camera preferences. You, of course, will develop your own as you progress
in your career...
My Point and
Shoot I always have a point and shoot with me. My favorite is an eights
megapixel about the size of a deck of cards.
While I can't
make a 20"x30" fine art print with it and most print stock agencies won't
accept pictures from this kind of camera, I can make beautiful 8"x12" fine
art prints, and some magazines will accept the file for use up to about
1/2 page photograph (this is true for point-and-shoot cameras over five
megapixels -- anything less than that isn't considered salable quality).
are a lot of different (and equally great) makes and camera models out
there, I'm not going to tell you mine. It was simply the one that felt
best in my hand when I was at the store that day.
If you have
big fingers, consider the size of the buttons when you chose a camera.
If you have other equipment like a PDA, printer, or laptop that supports
a certain type of memory card over others, look for cameras that use that
type of memory card. If you travel a lot and want something you can put
in your pocket, look at the smaller models.
I suggest you
go to a store rather than order online because I think you need to hold
the camera in your hand before you buy it and flip through all the screens
to see if you like it.
I have two of them. First a large Canon pro model: the 1D Mark II and a
smaller Olympus E-1, about 1/2 the size and weight of the Canons.
Both are considered
professional grade, which means they are ruggedly built and have a fair
amount of water resistance. I've shot with each of them in the rain, sleet,
and snow, and never had a problem. While the heavier Canon produces great
quality digital files (and I've enlarged many shots to 30"x40") it's very
heavy and not much fun to lug around. Moreover, I can never get a candid
shot with this camera. If I put my telephoto lenses on, I look like the
pros you see wandering the sideline at sporting events.
the smaller Olympus E-1 sees most of the action. It's light enough to carry,
not intimidating to bystanders, and produces a file good enough for enlargements
up to about 20"x30" for fine art. Stock agency images are also fine. For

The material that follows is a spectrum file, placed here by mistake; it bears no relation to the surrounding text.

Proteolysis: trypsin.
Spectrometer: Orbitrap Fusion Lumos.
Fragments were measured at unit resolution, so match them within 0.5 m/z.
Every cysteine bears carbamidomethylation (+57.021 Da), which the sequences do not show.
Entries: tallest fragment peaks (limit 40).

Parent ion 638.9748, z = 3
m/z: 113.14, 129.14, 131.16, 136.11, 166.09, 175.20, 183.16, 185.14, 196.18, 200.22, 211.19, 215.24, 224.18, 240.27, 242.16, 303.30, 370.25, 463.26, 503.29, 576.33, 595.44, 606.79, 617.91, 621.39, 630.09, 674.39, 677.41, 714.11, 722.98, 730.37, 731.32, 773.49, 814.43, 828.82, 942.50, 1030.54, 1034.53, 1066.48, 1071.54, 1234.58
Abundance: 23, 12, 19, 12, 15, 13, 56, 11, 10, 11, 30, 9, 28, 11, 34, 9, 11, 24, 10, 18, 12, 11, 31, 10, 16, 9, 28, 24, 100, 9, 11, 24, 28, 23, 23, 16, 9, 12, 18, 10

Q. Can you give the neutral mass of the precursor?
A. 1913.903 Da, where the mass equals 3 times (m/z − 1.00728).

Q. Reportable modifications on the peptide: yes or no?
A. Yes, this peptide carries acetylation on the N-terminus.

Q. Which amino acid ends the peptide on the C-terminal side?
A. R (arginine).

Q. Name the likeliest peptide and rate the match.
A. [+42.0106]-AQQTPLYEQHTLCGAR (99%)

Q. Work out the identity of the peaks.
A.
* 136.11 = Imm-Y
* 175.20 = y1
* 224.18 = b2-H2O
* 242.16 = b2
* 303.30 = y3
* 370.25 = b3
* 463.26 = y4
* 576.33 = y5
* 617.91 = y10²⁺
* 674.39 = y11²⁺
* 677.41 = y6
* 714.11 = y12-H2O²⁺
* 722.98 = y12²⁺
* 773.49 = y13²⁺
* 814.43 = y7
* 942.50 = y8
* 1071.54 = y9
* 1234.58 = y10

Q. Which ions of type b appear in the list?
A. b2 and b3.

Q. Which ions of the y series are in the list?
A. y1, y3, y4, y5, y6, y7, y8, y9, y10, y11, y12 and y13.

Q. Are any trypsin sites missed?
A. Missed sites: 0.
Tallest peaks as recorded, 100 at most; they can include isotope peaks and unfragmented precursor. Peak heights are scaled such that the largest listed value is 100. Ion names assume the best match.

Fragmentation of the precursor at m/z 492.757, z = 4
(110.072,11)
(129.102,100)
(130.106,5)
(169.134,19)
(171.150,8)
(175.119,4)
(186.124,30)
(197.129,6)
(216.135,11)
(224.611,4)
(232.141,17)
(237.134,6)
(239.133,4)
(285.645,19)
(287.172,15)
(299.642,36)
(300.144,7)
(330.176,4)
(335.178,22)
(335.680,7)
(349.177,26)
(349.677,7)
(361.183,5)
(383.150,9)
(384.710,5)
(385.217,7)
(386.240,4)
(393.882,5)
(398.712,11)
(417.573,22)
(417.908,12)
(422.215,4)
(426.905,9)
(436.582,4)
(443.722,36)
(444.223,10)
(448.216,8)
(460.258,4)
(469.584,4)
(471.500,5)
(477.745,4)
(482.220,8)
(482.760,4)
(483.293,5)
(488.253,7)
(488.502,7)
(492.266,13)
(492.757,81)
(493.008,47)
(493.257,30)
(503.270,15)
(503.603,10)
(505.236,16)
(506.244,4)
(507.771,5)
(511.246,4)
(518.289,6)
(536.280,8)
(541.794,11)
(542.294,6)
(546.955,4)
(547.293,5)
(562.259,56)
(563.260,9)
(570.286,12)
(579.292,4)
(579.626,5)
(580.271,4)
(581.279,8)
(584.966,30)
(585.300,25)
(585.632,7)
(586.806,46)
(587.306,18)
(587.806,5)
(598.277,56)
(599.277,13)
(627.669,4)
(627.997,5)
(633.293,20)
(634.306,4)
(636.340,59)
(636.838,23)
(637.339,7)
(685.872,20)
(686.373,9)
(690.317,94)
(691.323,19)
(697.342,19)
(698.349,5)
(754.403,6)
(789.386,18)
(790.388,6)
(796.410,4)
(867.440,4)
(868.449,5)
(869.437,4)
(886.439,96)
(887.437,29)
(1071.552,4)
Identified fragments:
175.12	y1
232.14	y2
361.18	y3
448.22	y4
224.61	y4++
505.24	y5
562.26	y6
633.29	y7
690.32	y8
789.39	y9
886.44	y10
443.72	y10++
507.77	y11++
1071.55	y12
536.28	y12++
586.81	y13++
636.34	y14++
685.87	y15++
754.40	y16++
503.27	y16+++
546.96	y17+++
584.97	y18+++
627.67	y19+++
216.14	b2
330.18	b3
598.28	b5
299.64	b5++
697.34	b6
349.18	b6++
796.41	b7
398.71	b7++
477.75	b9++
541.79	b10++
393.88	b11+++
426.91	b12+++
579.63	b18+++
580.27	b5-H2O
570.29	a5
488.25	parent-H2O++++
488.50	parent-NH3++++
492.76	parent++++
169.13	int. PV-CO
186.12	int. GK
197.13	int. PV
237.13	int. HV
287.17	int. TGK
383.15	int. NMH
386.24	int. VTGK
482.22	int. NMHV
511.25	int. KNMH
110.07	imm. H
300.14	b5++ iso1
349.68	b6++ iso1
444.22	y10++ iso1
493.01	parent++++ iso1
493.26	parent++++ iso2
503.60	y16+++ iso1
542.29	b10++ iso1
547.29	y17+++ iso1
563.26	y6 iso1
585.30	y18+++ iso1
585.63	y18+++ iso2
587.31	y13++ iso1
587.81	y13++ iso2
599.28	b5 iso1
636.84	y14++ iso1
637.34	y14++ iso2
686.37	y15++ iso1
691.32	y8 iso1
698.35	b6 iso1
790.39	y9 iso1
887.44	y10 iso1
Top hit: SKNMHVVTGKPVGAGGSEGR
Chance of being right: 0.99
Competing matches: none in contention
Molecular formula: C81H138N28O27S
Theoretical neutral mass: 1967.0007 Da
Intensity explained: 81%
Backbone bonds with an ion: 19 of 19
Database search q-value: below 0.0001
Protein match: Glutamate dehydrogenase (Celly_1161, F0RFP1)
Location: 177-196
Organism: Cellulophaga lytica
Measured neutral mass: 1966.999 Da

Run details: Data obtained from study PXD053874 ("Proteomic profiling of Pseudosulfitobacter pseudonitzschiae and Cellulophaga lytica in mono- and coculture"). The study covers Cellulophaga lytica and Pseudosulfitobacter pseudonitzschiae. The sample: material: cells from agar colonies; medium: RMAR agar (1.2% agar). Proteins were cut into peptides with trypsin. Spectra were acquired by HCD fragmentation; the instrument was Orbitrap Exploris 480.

me, it's kind of a "Jack of all trades, Master of none" camera. The larger
Canon I reserve for studio work, sports photography, and landscapes where
I have a lot of time and most shots are on a tripod.
It's very important
to physically handle multiple cameras before you buy. It isn't enough to
Google all the reviews and make your decision on the internet based on
statistics. A camera is like a pair of jeans. You've got to try it on before
you buy and make sure it fits. It needs to feel comfortable in your hand
and the buttons need to be easy to push with your fingers.
I have one
last camera that sees a lot of use. It's a type you won't hear discussed
much because there is only one manufacturer and one model made in the world
and not much demand from a consumer's point of view.
It's an Epson
RD1, referred to as a DRF, or Digital Rangefinder. If you remember the
old Leica rangefinder cameras, which were the first 35mm cameras and started
the whole revolution back in the 1930's, it looks just like that. It also
takes interchangeable Leica lenses, and I have a nice selection of those
from the "old days".
unobtrusive, light weight, and the lens-camera combination takes magnificent
photos. The last time I was in Paris at the AWAI photo workshop, I had
the Canon and the Epson and the Canon never made it out of the bag in 10
days of exploring the city. It also has analog controls just like an old
film camera. Almost nothing is done with a menu and screen. This camera
was made for zone focusing. That's what makes it such a great street shooter
where speed, silence, and unobtrusiveness are required.
So which camera
goes in my bag? I always take the point and shoot and the Olympus E-1 with
the following exceptions...
The Canon 1D
MkII is my sport shooter and often my preference for landscapes; the Epson
RD1 is for "street shooting" when I want great results without being noticed.
is a professional photographer whose images hang in public corporations
and private foundations from San Diego to Boston and in homes from the
Americas to the Far East.